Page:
The Ugly: Labour


Jeremy Corbyn. Image source: BBC

Corbyn continues to shamble along helplessly. His MPs have failed to remove him from office, so his position is probably secure until the next election; but his authority over them grows weaker by the day. He attempted to impose a three-line whip, insisting his MPs vote for the government's Brexit bill. More than 50 of them defied him. That included some of the whips themselves, who ordinarily would have been responsible for enforcing party discipline.

Some frontbenchers resigned their posts; others didn't bother to resign, but Corbyn has so few MPs willing to work for him that he has been unable to sack them. To make good the resignations, he is now undertaking his fourth Shadow Cabinet reshuffle in 18 months. Labour is now deploying its fifth-string talent, when it was not richly endowed to begin with.

I'm one of the last people to have any sympathy for Corbyn. He's failing woefully in his duties as Leader of the Opposition. But the fact is, any Labour leader would be in an impossible position right now.

The list of Labour rebels makes for interesting reading. The best predictor of rebellion is not ideology, but geography.

With a few exceptions, the rebels represent London boroughs, prosperous cities such as Edinburgh or Bristol, or university towns such as York and Cambridge. What these places have in common is that they voted heavily to Remain.

Take my home city of Cambridge. It voted 74% in favour of staying in the EU. Its Labour MP, Daniel Zeichner, was first elected in 2015 with a majority of 599 votes over the Liberal Democrats; meanwhile UKIP came in fifth, behind the Conservatives and Green Party. In 2020, Zeichner will have a tough fight to retain the seat against former LibDem MP Julian Huppert. Opposing Brexit is an absolute no-brainer for him, and resigning his post as shadow transport spokesman is a small price to pay.

Conversely, take Liz Kendall, ultra-Blairite and former leadership candidate. She has made no secret of her disagreements with Corbyn. So why is she missing from the list of Labour rebels?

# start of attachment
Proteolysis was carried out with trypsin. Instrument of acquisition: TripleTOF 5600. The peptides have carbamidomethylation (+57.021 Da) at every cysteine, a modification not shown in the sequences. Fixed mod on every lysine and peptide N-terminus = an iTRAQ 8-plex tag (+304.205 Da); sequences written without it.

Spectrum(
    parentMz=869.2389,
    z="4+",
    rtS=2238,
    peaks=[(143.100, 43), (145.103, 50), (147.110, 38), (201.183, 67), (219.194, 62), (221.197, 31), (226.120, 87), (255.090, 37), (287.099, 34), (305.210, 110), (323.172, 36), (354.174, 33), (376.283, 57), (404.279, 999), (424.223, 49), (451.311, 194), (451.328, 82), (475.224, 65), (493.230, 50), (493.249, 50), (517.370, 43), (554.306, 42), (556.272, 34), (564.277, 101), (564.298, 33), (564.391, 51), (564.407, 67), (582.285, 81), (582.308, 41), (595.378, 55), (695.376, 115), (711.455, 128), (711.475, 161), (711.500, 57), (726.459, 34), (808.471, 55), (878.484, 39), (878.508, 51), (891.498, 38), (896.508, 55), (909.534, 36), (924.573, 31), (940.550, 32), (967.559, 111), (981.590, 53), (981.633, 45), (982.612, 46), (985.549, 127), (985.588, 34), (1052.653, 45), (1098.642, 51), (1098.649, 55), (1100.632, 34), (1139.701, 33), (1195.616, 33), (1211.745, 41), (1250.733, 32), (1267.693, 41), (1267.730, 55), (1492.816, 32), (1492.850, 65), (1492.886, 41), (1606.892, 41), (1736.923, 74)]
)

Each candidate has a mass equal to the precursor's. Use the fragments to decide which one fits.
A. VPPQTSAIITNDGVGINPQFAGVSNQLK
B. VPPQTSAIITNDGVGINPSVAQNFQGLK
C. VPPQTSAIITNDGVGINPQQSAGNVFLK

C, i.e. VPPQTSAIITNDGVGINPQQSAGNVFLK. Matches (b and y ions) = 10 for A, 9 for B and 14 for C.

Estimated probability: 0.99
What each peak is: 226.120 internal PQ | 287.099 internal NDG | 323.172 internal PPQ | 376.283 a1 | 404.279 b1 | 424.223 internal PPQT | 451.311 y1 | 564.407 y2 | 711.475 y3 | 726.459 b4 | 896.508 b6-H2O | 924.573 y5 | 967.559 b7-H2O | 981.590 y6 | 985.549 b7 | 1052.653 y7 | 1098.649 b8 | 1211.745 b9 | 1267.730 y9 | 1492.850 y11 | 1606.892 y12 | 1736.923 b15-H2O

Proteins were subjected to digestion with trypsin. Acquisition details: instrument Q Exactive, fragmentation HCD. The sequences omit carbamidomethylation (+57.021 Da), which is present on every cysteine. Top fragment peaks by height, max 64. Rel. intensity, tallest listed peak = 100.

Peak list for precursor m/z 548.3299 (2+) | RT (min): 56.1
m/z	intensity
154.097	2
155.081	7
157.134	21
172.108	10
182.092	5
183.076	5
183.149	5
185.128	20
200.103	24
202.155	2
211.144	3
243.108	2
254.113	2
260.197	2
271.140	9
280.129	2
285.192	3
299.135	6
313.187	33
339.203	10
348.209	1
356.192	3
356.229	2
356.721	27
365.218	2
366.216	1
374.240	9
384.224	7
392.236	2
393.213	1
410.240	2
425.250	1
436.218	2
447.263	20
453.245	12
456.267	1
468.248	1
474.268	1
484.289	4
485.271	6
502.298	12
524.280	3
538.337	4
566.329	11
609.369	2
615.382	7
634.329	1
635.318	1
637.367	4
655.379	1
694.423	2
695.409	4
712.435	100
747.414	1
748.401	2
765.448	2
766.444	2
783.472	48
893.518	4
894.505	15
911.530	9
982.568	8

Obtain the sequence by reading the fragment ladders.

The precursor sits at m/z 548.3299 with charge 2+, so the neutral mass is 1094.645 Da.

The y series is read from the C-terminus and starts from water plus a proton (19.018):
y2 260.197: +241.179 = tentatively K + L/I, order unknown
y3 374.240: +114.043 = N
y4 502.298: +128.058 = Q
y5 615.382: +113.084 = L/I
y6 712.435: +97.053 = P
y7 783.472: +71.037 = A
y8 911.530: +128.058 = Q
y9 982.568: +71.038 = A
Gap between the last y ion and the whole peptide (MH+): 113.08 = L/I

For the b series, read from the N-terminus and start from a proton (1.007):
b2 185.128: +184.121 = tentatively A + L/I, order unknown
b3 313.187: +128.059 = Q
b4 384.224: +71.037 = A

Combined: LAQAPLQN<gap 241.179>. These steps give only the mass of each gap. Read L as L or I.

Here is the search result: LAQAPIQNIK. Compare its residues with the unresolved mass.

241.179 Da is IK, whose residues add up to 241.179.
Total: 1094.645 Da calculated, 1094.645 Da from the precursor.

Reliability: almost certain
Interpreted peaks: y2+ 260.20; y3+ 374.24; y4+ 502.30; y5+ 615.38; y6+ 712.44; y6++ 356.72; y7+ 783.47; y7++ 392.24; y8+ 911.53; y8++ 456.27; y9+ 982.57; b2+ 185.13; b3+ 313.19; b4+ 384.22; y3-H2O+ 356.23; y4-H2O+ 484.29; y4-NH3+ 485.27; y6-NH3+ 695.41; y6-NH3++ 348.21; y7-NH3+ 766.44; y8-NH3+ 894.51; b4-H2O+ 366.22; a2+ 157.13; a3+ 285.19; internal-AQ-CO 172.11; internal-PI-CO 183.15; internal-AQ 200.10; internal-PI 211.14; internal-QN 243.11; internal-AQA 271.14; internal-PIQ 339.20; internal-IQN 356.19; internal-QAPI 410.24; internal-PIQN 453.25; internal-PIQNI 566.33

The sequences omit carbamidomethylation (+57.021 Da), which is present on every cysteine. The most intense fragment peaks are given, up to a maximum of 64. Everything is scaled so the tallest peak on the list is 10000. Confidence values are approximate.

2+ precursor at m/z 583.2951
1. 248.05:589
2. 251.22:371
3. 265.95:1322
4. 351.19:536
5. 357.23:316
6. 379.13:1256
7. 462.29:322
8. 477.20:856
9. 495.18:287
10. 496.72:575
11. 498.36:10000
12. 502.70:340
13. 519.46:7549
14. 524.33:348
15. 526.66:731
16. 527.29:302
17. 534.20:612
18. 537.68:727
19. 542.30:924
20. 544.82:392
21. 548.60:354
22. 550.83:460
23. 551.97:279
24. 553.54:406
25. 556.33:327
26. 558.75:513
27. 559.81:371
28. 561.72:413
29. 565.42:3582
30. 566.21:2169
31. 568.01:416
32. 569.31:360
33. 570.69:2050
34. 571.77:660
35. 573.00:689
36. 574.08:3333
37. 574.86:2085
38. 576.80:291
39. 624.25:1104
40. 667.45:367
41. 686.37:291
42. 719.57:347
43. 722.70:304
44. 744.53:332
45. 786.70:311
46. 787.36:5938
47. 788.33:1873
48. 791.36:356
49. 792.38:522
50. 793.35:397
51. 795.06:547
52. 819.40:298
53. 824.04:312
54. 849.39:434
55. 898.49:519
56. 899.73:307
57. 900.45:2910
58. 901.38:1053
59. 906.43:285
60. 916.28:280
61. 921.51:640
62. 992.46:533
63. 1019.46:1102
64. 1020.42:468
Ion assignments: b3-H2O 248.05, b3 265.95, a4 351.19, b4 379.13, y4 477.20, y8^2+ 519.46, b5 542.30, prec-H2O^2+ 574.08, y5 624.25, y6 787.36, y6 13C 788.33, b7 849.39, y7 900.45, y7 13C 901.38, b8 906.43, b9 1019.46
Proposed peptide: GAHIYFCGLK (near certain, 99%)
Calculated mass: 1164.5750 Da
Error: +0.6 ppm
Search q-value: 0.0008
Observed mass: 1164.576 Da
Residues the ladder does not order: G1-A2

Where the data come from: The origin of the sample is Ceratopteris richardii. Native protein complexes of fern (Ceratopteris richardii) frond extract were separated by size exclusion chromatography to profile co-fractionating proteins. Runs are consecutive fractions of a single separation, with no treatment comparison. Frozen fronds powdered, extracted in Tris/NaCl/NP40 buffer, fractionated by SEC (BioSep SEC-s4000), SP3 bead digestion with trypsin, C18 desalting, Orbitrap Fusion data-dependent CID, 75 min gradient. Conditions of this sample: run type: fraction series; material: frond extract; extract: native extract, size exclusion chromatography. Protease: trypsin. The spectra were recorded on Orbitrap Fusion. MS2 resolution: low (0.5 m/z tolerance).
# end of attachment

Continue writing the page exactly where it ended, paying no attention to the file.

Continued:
Maybe because her constituency is in Leicester, which voted 51% Remain, 49% Leave. At the last election, she had a majority of 7203 over the Conservatives; but UKIP received almost 6000 votes. Defections from Labour to UKIP could easily hand the seat to the Conservatives or allow UKIP to win it outright.

Similarly, former leader Ed Miliband is a committed European and no friend of Corbyn. He didn't rebel on this Bill. His constituency is in Doncaster, which voted 69% to Leave, and UKIP came second there in 2015.

I think Brexit is a dreadful idea, but I must admit this is a rough and ready form of democracy in action. For Labour though, it is agonising. Many MPs are caught between their pro-European principles and anti-European constituents. The party as a whole is trying to satisfy both the most anti-Europe and the most pro-Europe electorates in the country.

Both Labour and the UK itself are in a bad place, and it's likely to get worse. In the old joke about asking for directions in rural Ireland, the local man shakes his head sadly and says, "If I were you, I wouldn't start from here." I really don't know how Britain can find a path to anywhere better. I'm left hoping the Conservatives won't bring about complete and utter catastrophe, which is a thin hope indeed.